A Tree is a Tree
Longmans, Green and Co., UK, 1954 (Originally published in the US, 1952)
I've never been able to understand why King Vidor remains an admired, but still strangely unsung director. His films are legendary: The Big Parade (1925), The Crowd (1928), Hallelujah (1929), The Champ (1931), Stella Dallas (1937) and Duel in the Sun (1946), and even the farm scenes in The Wizard of Oz (1939) among them. It's as if his rhythmic, socially attuned style is almost too sophisticated, too subtle to attract the attention it deserves.
Vidor was making films before anyone quite knew how they worked, documenting natural disasters and marching soldiers in his home state of Texas. By the time he made his last film in 1980, the documentary short The Metaphor, his career had lasted so long that it warranted an entry in the Guinness Book of World Records. He endured because he was determined, flexible, curious, socially-tolerant and always eager to adapt to the times.
For this reason I was thrilled to find an original UK edition of Vidor's classic autobiography in a London bookshop, when I took a trip across the pond several years ago. As often happens with the books in my own library though, it was ignored for a while. This year I decided I had to get to it.
Vidor's story is really just a personal take on the progress of moviemaking from the silent age, through the studio era to modern times. While he mentions his friendships with people in the industry, giving significant space to his personal connection to the stories of stars like John Gilbert and Mabel Normand, the director mostly writes about the process of his his work. Even his three marriages, though to women in the industry, are only given a few lines each.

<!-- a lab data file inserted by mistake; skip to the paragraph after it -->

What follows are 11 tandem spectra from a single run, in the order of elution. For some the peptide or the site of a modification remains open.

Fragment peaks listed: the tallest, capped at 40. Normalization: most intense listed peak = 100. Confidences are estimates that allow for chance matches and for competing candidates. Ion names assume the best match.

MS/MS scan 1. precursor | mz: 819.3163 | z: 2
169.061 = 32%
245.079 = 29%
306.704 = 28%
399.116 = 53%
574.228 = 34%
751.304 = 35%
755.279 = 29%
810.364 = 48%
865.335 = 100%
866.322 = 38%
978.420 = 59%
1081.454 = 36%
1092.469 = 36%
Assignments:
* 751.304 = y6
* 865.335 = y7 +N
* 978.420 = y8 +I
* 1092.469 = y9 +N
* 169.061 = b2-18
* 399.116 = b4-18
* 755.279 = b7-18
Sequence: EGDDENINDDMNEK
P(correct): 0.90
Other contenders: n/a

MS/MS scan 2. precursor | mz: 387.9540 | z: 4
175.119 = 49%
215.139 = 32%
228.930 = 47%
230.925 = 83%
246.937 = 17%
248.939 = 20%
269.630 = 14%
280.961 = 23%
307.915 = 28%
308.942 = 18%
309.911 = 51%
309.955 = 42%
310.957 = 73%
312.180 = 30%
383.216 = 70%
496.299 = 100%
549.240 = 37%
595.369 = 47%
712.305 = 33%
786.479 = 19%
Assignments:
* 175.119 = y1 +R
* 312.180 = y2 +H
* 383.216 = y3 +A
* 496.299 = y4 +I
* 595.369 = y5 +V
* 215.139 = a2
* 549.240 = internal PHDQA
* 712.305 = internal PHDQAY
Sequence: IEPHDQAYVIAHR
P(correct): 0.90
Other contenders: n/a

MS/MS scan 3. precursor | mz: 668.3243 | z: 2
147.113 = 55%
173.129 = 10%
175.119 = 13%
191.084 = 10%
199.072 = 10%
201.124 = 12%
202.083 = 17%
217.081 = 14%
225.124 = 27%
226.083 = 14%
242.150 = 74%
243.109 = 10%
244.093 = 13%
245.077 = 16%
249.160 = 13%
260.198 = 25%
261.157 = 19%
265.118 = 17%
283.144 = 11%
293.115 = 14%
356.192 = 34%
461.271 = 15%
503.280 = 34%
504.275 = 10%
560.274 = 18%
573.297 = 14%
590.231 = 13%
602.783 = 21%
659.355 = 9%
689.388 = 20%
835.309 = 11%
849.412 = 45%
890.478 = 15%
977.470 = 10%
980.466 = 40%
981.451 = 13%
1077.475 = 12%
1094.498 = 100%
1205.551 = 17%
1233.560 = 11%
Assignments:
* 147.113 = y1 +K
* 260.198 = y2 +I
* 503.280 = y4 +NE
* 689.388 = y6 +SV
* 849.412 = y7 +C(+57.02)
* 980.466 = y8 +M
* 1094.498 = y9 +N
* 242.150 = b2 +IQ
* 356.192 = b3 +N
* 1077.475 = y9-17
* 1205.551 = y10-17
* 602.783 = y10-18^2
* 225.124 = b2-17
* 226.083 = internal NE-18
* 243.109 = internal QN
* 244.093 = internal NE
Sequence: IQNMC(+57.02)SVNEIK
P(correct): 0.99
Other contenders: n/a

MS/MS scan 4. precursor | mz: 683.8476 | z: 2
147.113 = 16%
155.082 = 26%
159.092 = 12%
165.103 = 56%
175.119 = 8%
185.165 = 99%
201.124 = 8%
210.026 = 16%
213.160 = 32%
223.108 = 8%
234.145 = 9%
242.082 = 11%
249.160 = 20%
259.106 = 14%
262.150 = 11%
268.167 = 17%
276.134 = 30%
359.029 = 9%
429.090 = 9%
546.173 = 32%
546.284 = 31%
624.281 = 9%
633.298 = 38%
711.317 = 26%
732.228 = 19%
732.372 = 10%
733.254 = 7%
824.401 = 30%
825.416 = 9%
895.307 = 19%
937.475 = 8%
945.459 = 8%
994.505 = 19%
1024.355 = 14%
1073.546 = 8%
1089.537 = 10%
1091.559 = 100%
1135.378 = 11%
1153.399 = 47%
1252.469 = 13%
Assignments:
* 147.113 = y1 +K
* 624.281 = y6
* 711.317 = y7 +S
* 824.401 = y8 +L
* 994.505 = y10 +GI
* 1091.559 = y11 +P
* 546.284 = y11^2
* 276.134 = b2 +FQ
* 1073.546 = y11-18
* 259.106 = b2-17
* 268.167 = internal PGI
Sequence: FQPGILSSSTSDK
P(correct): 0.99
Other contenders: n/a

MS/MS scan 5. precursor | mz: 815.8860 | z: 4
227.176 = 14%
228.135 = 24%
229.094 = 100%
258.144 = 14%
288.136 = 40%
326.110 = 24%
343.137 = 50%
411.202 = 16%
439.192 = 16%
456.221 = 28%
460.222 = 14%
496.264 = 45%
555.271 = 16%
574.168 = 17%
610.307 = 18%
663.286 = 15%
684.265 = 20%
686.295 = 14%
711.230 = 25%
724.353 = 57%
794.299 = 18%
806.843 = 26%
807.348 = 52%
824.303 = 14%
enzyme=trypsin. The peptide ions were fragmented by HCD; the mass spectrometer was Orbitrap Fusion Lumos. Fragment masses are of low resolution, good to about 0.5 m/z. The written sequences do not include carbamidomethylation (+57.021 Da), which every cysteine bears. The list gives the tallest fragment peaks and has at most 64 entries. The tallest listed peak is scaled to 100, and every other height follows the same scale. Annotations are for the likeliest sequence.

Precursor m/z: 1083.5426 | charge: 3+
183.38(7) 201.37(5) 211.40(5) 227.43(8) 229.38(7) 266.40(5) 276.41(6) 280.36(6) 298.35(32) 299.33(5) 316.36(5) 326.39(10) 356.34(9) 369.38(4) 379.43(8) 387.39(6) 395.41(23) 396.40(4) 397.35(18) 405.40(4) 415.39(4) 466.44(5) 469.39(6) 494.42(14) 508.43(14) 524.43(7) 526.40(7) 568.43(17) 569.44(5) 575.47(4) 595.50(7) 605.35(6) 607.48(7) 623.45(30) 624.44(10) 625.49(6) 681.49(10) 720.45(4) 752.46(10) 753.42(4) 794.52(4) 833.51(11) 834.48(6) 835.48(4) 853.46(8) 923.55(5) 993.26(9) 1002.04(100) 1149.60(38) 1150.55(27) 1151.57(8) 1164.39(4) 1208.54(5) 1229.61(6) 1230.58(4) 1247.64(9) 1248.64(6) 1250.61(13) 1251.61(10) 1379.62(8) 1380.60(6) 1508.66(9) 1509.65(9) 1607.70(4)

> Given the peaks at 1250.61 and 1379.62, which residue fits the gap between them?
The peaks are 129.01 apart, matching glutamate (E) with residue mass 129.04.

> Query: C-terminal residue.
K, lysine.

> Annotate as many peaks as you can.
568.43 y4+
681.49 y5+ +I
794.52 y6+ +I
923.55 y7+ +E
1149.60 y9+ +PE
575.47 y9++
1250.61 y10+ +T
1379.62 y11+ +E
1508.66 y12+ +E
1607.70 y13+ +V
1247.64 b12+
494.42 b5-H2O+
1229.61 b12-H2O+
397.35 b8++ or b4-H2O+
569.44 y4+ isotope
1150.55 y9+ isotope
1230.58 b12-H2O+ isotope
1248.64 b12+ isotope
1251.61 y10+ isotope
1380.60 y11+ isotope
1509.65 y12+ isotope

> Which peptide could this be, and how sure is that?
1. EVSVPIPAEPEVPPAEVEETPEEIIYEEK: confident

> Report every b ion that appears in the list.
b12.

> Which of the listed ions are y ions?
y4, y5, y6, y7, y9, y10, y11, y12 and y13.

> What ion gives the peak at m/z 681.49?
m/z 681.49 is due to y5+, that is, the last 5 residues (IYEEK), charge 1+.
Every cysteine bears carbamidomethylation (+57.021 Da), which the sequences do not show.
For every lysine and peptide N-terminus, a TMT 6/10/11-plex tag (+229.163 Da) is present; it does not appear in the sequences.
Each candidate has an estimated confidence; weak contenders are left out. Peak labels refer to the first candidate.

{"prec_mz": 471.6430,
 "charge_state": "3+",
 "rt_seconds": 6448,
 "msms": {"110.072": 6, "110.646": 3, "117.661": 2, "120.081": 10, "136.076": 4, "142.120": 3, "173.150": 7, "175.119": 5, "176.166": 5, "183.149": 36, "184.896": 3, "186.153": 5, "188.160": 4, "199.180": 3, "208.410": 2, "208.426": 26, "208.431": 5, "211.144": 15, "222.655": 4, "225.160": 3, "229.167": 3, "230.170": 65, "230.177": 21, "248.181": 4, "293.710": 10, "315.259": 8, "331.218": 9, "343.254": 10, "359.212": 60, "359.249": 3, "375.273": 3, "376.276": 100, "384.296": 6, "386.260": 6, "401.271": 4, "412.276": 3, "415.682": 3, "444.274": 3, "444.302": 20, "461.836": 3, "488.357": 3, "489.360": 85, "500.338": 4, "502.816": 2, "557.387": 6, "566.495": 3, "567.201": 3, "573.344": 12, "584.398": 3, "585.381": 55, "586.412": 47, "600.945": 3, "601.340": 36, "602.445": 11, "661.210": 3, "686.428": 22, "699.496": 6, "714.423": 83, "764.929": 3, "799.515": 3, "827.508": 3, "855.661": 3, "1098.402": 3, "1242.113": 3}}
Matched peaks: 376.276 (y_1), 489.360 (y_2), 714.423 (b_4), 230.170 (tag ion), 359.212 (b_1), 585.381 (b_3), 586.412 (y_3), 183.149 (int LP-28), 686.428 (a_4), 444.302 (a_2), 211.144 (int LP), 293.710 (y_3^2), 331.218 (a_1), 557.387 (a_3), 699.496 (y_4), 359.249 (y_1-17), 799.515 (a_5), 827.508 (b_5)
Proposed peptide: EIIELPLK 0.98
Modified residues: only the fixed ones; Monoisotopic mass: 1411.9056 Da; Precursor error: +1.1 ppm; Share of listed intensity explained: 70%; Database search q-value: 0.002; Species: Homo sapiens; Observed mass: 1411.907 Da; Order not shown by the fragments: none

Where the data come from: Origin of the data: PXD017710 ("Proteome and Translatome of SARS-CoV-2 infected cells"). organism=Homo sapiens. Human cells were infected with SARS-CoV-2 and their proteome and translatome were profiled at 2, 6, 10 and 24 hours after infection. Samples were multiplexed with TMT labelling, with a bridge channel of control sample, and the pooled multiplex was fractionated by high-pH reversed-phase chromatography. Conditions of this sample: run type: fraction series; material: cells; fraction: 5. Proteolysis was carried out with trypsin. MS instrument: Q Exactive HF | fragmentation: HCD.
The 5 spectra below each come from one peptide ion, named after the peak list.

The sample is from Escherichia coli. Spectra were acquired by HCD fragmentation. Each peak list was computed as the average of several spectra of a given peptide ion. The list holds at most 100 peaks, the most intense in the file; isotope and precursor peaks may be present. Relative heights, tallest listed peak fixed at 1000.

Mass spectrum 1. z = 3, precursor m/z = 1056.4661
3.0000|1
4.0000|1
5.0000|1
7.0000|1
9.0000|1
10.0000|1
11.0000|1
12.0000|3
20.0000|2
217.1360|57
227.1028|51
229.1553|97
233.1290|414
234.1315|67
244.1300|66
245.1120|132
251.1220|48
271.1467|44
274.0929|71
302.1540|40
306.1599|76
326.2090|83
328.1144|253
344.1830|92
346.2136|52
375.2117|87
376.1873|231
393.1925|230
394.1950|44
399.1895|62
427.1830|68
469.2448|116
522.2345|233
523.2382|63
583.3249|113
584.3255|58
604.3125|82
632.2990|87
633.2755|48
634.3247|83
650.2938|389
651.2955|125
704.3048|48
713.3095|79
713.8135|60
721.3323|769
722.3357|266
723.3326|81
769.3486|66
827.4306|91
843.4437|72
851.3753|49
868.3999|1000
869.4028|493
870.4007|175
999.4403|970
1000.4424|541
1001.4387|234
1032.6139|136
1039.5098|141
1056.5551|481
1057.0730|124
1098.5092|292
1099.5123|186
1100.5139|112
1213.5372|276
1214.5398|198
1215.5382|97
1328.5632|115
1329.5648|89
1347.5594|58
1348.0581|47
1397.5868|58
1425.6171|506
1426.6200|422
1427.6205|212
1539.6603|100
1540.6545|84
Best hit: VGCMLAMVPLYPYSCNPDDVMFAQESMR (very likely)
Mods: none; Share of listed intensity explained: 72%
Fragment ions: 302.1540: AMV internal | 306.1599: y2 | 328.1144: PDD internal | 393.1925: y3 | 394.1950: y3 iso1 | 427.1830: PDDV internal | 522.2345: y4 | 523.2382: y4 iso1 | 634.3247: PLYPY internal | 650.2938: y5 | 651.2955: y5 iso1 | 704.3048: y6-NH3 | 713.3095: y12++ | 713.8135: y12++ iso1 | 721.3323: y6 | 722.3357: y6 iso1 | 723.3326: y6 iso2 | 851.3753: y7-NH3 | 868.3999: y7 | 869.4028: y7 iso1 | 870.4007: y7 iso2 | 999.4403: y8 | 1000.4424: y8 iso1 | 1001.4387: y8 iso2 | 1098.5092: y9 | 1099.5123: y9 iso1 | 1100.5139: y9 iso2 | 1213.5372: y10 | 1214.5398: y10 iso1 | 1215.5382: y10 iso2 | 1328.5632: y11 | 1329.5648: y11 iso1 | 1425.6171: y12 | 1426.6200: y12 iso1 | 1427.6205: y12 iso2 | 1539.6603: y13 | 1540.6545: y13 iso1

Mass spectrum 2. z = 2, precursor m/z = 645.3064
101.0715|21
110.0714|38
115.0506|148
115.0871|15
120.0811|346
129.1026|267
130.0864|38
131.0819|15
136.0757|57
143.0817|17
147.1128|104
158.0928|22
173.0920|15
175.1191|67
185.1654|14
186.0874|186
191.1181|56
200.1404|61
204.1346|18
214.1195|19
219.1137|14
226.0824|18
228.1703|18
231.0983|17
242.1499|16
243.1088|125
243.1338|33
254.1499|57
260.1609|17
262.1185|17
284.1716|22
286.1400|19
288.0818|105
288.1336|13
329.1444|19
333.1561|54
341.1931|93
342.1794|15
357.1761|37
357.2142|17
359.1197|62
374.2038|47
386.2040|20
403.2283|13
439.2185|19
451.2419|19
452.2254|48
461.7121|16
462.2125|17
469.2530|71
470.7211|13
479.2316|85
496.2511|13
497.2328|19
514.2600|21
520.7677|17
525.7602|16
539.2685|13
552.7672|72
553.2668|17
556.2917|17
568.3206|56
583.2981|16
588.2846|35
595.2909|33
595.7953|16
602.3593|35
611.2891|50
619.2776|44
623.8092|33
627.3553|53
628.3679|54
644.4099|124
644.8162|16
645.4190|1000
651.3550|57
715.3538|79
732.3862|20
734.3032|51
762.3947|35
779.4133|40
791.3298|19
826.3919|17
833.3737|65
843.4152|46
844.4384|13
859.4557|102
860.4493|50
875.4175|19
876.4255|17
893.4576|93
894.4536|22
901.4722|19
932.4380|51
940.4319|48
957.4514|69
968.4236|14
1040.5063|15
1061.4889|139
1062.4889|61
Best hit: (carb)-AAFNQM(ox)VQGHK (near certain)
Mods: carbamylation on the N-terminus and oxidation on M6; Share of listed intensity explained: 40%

Perhaps focusing on business was a wise choice though, because Vidor was not dramatic himself. He worked steadily, making projects for himself whenever the offers dried up; the director spent his money wisely and apparently never picked up any bad habits like drinking, gambling or womanizing.
This is not to say that Vidor's life was dull. He finds spice in his stories about life on set, where particularly in the early days of film getting a film made could be more exciting than the final product. No man who has been nearly shot by John Gilbert, been attacked by gypsies on a cross country drive and seen as many changes in the movies as he did could be said to have lacked for thrills.
Vidor was the most adaptable filmmaker of his generation, eagerly exploring each new innovation and trend of the industry. The director approached talkies, Technicolor, widescreen and increasingly complex modern productions with the enthusiasm of an early adopter, always changing before he was forced to go with the tide. It is this impulse, along with an ability to similarly go with the flow when studio bosses made demanding requests, that accounts for his remarkable longevity.
Maybe Vidor could have made a few more classics if he'd had a bit more fight in him, but it is clear that despite his laidback way with his employers, the director had a remarkable amount of control over the projects he made. It is likely because of the high quality of his material that he remained so absorbed in his work, relishing the challenge of creatively handling production problems. He seemed to especially have enjoyed the excitement of filming with a tight budget during the silent days, where sometimes the entire cast an crew could fit in a large car.
Vidor ends his book thirty years before his death. He has yet to film Man Without a Star (1955), War and Peace (1956) and Solomon and Sheba (1959). He will be nominated one more time for the Academy Award for best director, and he will receive an honorary award from the Academy in 1979. However, the scope of Vidor's story feels complete, because he essentially covers the birth, life and slow death of the studio era. It should be a fascinating read for anyone interested in Hollywood history.